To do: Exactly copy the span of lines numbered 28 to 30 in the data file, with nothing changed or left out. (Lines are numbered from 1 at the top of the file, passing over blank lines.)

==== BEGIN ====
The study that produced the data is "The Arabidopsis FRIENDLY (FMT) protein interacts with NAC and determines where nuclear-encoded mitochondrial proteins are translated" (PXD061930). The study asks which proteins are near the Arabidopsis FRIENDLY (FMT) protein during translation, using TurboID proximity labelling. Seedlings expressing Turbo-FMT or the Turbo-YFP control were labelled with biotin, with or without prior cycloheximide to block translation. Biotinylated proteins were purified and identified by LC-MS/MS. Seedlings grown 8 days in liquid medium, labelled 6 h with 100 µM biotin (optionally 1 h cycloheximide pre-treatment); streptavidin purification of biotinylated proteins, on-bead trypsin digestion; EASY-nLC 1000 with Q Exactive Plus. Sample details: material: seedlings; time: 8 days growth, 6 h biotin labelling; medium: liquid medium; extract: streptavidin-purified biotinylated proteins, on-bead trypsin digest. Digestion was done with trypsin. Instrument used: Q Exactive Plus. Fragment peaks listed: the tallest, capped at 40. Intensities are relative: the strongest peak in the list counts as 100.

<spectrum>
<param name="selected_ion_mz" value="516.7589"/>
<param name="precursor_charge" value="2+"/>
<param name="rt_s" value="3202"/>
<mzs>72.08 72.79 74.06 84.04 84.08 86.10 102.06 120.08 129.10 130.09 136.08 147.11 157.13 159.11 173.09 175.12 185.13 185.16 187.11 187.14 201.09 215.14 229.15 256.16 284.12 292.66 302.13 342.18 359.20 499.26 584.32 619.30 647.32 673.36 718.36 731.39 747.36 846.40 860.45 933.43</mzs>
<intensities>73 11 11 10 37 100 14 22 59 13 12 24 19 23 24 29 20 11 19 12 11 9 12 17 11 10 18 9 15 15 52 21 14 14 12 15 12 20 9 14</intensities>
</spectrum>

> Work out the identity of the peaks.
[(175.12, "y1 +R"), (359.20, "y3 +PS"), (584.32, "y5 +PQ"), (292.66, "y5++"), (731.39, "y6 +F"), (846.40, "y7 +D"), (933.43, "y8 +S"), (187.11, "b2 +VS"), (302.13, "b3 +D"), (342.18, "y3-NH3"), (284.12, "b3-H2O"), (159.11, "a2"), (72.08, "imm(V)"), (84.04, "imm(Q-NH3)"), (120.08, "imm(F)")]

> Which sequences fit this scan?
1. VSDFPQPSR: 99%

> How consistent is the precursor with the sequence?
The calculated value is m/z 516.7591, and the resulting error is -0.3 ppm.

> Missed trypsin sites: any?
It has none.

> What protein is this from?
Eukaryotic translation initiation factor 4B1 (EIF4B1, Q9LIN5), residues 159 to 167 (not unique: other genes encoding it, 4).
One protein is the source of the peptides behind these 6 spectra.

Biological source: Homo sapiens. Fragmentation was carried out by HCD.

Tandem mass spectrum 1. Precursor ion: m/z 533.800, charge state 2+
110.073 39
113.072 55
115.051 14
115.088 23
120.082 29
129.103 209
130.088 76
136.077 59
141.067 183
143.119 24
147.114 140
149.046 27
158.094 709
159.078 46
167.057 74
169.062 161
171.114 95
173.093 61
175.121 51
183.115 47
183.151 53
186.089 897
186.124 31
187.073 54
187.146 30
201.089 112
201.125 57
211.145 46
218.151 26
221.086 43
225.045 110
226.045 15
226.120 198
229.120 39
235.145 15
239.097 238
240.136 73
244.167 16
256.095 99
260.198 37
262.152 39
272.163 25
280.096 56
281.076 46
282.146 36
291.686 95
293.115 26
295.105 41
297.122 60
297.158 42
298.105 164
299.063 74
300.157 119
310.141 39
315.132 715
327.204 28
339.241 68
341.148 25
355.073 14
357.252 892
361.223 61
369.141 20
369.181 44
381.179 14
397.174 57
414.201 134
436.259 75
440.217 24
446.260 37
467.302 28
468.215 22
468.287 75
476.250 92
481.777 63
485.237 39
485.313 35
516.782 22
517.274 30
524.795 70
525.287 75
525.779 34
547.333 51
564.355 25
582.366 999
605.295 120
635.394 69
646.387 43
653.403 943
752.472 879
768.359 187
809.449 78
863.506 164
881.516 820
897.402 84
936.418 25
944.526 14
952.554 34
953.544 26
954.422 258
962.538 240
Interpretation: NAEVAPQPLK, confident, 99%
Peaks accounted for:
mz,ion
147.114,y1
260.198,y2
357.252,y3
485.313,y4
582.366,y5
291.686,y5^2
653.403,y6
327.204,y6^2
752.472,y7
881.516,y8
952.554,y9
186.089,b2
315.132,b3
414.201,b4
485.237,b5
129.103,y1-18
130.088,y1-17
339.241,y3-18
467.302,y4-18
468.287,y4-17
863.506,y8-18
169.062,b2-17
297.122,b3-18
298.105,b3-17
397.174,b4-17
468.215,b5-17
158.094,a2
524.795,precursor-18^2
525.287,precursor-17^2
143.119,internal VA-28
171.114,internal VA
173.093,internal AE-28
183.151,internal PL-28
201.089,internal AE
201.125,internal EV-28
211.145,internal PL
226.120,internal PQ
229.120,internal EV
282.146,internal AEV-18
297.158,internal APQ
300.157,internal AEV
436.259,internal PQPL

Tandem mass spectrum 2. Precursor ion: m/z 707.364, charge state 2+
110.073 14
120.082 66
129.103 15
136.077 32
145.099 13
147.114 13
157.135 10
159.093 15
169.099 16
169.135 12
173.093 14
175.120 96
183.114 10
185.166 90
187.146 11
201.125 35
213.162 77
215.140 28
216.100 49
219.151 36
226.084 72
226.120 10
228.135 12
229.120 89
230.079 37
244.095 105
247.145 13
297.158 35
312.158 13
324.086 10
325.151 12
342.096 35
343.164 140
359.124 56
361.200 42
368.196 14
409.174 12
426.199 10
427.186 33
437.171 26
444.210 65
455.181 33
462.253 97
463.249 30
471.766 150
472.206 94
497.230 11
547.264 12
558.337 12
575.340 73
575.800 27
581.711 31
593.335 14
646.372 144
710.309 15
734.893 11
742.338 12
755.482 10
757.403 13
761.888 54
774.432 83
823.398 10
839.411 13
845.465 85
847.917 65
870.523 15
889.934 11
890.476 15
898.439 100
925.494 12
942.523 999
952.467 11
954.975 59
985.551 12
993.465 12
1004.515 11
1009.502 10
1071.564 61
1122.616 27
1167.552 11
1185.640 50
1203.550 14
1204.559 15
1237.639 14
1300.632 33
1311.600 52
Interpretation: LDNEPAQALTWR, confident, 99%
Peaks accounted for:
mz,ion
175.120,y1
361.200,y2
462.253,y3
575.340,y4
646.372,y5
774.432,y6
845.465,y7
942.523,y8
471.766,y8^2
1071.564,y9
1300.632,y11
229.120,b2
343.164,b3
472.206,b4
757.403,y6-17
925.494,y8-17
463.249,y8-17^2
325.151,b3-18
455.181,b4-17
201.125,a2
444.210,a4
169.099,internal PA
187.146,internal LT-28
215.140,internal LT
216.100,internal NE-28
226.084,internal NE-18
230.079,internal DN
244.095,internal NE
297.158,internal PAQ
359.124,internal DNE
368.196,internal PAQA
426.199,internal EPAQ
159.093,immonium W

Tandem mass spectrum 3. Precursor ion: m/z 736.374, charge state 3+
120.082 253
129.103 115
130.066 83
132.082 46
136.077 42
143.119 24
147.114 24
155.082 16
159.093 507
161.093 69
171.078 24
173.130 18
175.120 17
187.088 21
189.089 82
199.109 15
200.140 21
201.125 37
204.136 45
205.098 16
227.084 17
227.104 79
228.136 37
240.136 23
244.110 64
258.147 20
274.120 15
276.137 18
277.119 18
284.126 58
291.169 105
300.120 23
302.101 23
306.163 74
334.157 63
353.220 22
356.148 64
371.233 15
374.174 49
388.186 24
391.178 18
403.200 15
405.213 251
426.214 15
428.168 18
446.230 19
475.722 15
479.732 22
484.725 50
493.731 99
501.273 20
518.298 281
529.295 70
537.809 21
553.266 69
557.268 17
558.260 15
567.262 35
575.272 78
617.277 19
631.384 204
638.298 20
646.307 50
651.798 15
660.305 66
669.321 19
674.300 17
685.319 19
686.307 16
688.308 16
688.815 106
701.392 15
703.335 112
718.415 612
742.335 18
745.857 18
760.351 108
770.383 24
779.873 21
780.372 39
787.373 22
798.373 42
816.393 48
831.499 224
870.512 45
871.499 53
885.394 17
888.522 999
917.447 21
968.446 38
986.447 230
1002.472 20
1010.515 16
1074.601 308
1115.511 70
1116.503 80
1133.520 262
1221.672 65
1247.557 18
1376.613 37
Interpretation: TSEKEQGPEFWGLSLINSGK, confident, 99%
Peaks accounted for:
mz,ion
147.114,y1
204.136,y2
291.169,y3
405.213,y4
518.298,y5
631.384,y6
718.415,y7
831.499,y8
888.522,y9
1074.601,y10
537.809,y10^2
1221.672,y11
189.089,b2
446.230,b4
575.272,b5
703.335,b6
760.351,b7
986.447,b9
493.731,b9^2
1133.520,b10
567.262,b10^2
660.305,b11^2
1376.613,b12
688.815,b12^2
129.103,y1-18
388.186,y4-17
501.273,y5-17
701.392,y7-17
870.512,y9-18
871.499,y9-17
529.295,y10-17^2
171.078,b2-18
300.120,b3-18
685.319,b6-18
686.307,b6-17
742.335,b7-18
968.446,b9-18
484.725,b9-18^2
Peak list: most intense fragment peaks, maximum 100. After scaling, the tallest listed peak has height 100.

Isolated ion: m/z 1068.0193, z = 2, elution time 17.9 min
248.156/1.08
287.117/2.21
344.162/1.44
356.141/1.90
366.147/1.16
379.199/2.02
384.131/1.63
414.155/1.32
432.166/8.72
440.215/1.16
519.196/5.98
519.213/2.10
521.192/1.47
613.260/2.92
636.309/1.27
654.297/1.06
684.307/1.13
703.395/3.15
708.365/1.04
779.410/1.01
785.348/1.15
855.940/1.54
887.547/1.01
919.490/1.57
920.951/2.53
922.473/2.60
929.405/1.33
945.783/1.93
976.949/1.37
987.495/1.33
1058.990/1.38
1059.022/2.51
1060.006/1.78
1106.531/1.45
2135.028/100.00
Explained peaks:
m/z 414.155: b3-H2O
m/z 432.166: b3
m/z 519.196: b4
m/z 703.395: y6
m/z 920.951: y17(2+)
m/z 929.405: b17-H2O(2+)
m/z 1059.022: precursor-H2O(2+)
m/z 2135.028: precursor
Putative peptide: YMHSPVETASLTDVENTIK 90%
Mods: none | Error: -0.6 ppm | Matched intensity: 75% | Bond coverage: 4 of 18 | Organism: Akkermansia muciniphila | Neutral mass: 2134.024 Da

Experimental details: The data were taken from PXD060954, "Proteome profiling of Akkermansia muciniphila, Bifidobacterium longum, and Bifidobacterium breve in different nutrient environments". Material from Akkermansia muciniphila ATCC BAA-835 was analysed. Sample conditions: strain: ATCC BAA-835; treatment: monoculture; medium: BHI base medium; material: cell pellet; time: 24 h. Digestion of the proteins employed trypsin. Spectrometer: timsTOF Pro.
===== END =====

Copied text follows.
130.088 76
136.077 59
141.067 183